Located across the harbor from Cristóbal at the entrance to Limon Bay. Batteries located on Toro Point are Battery Mower (14-inch DC) (1912 - 1948) and Battery Stanley (14-inch DC) (1912 - 1948), the combined mortar batteries Battery Howard (1913 - 1943) and Battery Baird (1913 - 1943), and Battery W (four 155mm on Panama mounts) (1940, buried) adjacent to the lighthouse. Four mobile 75mm beach defense guns were also at the lighthouse (Battery AU and Battery AV). Battery 151 (casemated 16-inch) was never built, although several gun tubes were delivered. Located on Shelter Point are Battery Kilpatrick (6-inch DC) (1915 - 1946) and AMTB Battery 3C (90mm) (1942 - 1948, gunblocks remain). Battery Kilpatrick was converted to a reptile zoo in the 1950's. On Iglesia Point near the Chagres River are Battery Pratt (originally Chagres Battery #1) (12-inch BC) (1916 - 1948, casemated 1942), Battery Mackenzie (originally Chagres Battery #2) (14-inch BC) (1916 - 1948), and Battery AS (1915 - 1946) (two 4.7-inch, replaced with two 75mm in 1919, gunblocks remain). Battery Pratt was later converted as the alternate command post for Headquarters, U.S. Southern Command. Also here was AA Battery 1 and AA Battery 2 (three 3-inch AA each) (1930's). On Brujas Island was Battery AT (1915 - 1946) (two 4.7-inch, replaced by two 75mm in 1919, gunblocks remain). The reservation became the U.S. Army's Jungle Operations Training Center after 1953. HAWK air defense missiles were emplaced on the post from 1960 - 1968.

¤¤ Fort DeLesseps
(1911 - 1955), Colón
Located on Manzanillo Island adjacent to the Hotel Washington. Batteries here are Battery Morgan (6-inch BC) (1914 - 1948) which still exists, and Anti Motor Torpedo Boat Battery 3B (90mm) (1942 - 1948) on the Cristobal Mole, whch has been built over. AA Battery 4 (two 3-inch AA) (1930's) was also located on the Cristobal Mole. See also Fort Delesseps History by William H. Ormsbee, Jr.

¤¤ ALSO: Additional Atlantic batteries: Battery U (four 155mm on Panama mounts) (1930's, still exists) and Battery AR (two mobile 75mm) (1919 - 1946) on Tortuguilla Point, Battery V (four 155mm on Panama mounts) (1940) on Naranjitos Point (still exists), Battery Y (four 155mm on Panama mounts) (1940) (still exists), and Battery AX (1915 - 1946) (two 4.7-inch, replaced by two 75mm in 1919, buried) on Palma Media Island, Battery Z (1A) (four 155mm on Panama mounts) (1940, now in surf), Battery 1B, and Battery AY (1915 - 1946) (two 4.7-inch, replaced by two 75mm in 1919, gunblocks remain) on Galeta Island, and Battery AZ (1915 - 1946) (two 4.7-inch, replaced with two 75mm in 1919, gunblocks remain) on Largo Remo Island. There were ten searchlight positions (Largo Remo Island, Galeta Island (2), Fort Randolph, Cristobal Mole, Toro Point, Fort Sherman, Naranjitos Point, and Tortuguilla Point (2)). The harbor minefield consisted of 15 groups of 19 bouyant mines each in WWI; and 26 groups of 13 ground mines each (with hydrophones) in WWII, controlled by the mine casemates at Shelter Cove - Fort Sherman, and at Fort Randolph. There were numerous fire-control observation stations, many still exist. During WWII an underground bunker complex was built for the Panama AA Defense Command (Cristobal) (location ?). France Army Airfield (1918 - 1949) was located north of Majagual, overlooking Colón Bay, now Jiménez Airport.


San Lorenzo Castle ?
(1595 - 1770), Chagres
Located on the Caribbean coast at the entrance to the Chagres River. Formally known as Castillo de San Lorenzo de Chagres, or Fort San Lorenzo. This area was first fortified in 1575. The fortress took 30 years to complete in its original form. It was built on a bluff at the mouth of the river, surrounded on all sides with palisades and wooden and earthen ramparts, with four bastions on the landward side, and two bastions facing the sea. Attacked by English pirates under Henry Morgan in 1671, who blew up the powder magazine killing most of the garrison. Rebuilt with stone in 1680. Attacked by English naval forces in 1740 and demolished. Rebuilt in 1761. The fort was not used by Colombia after independence from Spain. The site became a Panamanian National Monument in 1908, but fell within the boundary of Fort Sherman in 1911. It was transferred back to Panama in 1979. During World War II an American searchlight position and several 3-inch anti-aircraft guns were set up here to defend against possible German U-boat attacks up the Chagres River to Gatun Dam. Battery AQ (1915 - 1946) (two 4.7-inch, replaced with two 75mm in 1919, gunblocks remain) was also located here. A UNESCO World Heritage Site. Fort San Lorenzo from Panama Living.com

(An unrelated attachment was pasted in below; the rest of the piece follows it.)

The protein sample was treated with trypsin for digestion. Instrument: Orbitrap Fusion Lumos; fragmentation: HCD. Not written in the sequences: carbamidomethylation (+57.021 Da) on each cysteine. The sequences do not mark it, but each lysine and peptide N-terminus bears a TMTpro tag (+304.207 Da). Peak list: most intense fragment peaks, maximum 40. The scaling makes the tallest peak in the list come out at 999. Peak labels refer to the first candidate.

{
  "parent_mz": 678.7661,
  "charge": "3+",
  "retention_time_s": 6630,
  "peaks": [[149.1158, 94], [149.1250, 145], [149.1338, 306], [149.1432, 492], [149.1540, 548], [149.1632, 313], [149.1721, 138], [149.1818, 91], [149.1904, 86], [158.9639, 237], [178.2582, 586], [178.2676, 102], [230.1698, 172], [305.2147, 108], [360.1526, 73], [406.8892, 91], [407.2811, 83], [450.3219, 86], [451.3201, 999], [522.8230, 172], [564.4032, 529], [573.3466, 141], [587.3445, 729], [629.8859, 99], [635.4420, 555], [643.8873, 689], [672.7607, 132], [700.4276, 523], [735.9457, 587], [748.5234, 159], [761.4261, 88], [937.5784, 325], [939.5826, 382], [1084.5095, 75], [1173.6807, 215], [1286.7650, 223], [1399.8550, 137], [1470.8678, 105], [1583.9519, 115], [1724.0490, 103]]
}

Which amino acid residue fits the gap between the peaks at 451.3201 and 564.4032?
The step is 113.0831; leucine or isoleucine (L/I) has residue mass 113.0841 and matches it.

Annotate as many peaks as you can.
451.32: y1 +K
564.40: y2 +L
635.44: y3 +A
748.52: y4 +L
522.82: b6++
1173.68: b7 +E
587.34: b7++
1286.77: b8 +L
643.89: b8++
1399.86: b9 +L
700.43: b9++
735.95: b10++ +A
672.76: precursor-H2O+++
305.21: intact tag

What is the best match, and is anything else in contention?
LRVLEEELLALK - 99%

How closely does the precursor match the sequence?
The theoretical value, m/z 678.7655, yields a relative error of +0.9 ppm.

NOTES: In 1918 there were only seven 3-inch AA guns in fixed emplacements, and one 3-inch AA gun mounted on a railcar. Four additional 3-inch AA guns were sent in 1918 and emplaced at the Gatun Dam. In 1919 there were 42 surplus 75mm field guns and 46 surplus 155mm guns sent to the Canal Zone. Those not emplaced for beach defense were allocated to the mobile infantry forces. In 1920 there were 36 3-inch AA guns allocated to the Canal Zone. In 1931 there were 15 fixed three-gun 3-inch AA batteries in various locations, and one three-gun 3-inch AA battery mounted on railcars. In 1939 there were 12 105mm AA guns and 71 3-inch AA guns reported emplaced in various locations throughout the territory, with additional gun sites added after 1942. During the Cold War (1950 - 1960) there were several 90mm and 120mm AA gun sites. Due to lack of information, these AA gun sites are not included on this page at this time.

HAWK air defense missile batteries replaced all AA gun batteries in 1960, and were in service until deactivated in 1970. Please see also 4th Battalion 517th Air Defense Artillery 1957-1970 by Bill Cole

Gun battery information gathered from "The American Defences of the Panama Canal", by Terrance McGovern, 1999, Nearhos Publications; and from "The Fortifications of the Panama Canal", by Hugh Gardner and Norman Carpenter, 1965, Historical Branch, Headquarters, U.S. Army Forces Southern Command, as transcribed by Bill Cole, 2002.